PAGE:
But first, a word on Hotelling. In an essay at The Oil Drum earlier this year, I addressed the implications that Harold Hotelling’s views had for gold and the overall environment for investment in a post-credit-bubble world. The following is from my March 2011 post, Gold, Infinite Debt, and the Problem of Capital Storage: Has the Hotelling Moment Arrived?:
The migration of capital, between the world of natural resources and the world of finance, has been addressed by any number of thinkers, one of the more compelling being Harold Hotelling. Writing in the Journal of Political Economy in 1931, Hotelling proposed that a rational producer of resources would only be inclined to extract and sell that resource if the investment opportunities available with the capital proceeds were greater than simply leaving that resource to appreciate in the ground. So, given Hotelling’s theory of resource extraction, what has happened to gold production since the year 2000? Does the chart (the decline of gold production in the face of strong prices) reflect geological and cost limits to increasing gold production, even as the price rose from $250.00 to $1000.00 per ounce? Or, has there been some moderate yet gathering decision on the part of global gold producers to extract gold more slowly? After all, why extract gold to merely convert gold into paper currency, beyond the need to pay for the cost of production and provide, say, a dividend to shareholders? In other words, at the rate at which the price has been rising, why hurry to extract the gold?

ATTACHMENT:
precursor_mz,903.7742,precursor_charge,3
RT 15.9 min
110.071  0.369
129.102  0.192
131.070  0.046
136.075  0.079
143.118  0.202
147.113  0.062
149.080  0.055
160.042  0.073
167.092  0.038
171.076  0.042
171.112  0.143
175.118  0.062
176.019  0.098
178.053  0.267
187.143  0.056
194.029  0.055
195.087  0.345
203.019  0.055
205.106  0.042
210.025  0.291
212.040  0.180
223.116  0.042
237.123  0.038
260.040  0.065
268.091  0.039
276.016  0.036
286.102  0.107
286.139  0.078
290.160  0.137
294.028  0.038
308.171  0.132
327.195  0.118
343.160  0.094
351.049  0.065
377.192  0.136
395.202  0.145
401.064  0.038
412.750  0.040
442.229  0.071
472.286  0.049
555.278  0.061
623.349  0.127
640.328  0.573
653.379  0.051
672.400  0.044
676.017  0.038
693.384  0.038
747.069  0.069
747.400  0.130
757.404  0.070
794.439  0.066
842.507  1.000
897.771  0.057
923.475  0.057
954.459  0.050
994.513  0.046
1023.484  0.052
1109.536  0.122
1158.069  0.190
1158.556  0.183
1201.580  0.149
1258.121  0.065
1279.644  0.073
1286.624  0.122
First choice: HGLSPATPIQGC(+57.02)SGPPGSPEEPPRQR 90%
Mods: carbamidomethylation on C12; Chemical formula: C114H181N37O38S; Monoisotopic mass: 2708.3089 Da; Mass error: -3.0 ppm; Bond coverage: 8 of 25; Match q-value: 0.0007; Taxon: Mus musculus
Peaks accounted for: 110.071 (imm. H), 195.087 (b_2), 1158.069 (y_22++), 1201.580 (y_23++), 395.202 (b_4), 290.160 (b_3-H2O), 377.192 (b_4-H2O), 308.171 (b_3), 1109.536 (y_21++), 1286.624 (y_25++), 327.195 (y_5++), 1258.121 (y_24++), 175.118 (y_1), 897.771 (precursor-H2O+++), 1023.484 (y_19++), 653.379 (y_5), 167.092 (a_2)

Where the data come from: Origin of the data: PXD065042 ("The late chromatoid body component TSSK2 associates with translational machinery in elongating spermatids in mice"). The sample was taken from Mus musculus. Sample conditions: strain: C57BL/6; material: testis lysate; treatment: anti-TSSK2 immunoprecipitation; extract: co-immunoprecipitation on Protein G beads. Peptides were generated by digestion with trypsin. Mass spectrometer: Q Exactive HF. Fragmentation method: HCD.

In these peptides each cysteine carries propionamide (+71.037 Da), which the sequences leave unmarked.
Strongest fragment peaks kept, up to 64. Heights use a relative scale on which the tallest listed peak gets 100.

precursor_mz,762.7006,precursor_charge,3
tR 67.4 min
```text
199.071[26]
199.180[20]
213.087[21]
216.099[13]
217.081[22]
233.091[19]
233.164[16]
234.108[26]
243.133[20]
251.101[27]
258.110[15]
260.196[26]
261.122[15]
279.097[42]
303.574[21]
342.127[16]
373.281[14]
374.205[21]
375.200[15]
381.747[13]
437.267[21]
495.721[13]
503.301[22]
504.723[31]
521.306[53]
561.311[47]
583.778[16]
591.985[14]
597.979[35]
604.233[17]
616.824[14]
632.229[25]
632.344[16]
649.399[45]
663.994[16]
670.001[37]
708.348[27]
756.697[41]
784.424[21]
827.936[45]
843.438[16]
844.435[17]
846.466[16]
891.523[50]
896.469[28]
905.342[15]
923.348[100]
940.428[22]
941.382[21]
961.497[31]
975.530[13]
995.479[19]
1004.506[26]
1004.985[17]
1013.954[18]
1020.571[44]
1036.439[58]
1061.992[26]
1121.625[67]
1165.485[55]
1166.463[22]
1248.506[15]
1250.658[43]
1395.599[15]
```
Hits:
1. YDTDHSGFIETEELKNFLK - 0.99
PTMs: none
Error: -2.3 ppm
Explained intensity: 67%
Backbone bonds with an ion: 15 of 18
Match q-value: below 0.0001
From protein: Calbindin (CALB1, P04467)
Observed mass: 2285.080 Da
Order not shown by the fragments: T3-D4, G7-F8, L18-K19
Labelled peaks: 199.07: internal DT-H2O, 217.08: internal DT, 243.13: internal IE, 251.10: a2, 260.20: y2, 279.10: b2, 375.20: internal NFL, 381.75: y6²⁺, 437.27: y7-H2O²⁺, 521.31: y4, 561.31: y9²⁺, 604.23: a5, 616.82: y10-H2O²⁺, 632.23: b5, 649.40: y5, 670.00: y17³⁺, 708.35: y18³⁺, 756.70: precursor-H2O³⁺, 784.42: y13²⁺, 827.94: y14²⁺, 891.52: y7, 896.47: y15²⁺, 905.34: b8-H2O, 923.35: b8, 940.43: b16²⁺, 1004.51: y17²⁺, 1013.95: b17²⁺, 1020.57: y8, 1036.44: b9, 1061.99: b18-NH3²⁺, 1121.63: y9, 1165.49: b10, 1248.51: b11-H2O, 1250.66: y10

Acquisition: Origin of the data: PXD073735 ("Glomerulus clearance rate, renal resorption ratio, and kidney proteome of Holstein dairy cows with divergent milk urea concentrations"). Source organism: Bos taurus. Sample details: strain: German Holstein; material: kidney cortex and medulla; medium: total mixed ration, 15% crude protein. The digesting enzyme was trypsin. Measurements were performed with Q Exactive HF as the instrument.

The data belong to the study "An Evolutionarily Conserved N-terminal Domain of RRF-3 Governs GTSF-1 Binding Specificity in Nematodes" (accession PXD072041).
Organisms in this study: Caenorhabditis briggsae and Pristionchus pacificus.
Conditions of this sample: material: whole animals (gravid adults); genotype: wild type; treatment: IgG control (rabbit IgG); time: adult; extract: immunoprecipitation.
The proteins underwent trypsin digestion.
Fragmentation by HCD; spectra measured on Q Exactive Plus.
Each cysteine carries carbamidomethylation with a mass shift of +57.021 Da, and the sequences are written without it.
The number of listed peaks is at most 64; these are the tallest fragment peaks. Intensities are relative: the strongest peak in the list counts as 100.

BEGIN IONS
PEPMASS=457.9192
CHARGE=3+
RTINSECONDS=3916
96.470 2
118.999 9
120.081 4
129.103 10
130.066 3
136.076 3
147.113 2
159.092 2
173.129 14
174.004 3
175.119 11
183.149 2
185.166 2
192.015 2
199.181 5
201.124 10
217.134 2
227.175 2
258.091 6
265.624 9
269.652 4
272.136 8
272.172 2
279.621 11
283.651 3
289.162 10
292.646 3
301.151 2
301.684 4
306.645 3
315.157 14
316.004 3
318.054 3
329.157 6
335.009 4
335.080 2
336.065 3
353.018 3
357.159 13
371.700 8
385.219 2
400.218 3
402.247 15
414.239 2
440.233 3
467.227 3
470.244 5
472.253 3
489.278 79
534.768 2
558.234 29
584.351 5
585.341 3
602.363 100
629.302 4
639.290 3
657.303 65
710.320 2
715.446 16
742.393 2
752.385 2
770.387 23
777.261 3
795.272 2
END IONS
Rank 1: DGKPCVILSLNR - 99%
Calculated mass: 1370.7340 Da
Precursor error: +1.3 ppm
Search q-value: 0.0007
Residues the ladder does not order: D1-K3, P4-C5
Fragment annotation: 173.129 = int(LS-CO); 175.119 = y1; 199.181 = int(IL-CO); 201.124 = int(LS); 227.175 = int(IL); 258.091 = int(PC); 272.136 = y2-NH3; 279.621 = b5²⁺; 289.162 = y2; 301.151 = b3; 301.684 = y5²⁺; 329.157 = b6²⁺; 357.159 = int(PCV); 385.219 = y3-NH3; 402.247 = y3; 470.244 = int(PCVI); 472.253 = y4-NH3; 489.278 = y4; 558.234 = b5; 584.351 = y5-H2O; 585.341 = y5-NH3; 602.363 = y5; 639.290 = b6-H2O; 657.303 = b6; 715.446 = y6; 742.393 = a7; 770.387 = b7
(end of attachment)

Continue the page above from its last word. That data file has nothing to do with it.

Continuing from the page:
In contrast to my take on Hotelling’s theory, in which I consider the prospect of gold from a producer’s point of view, Krugman’s recent post looked at the price of gold from an investor’s point of view. By doing so, I think Krugman is broadening Hotelling’s theory, possibly beyond Hotelling’s specific intent. But I don’t mind. I think Krugman is spot-on in his analysis. In his terrific September 6, 2011 post, Treasuries, Tips and Gold, Krugman writes:
So what determines the price of gold at any given point in time? Hotelling models say that people are willing to hold onto an exhaustible resource because they are rewarded with a rising price. Abstracting from storage costs, this says that the real price must rise at a rate equal to the real rate of interest, so you get a price path that looks like this:
Krugman probes further, after considering the drop in real interest rates: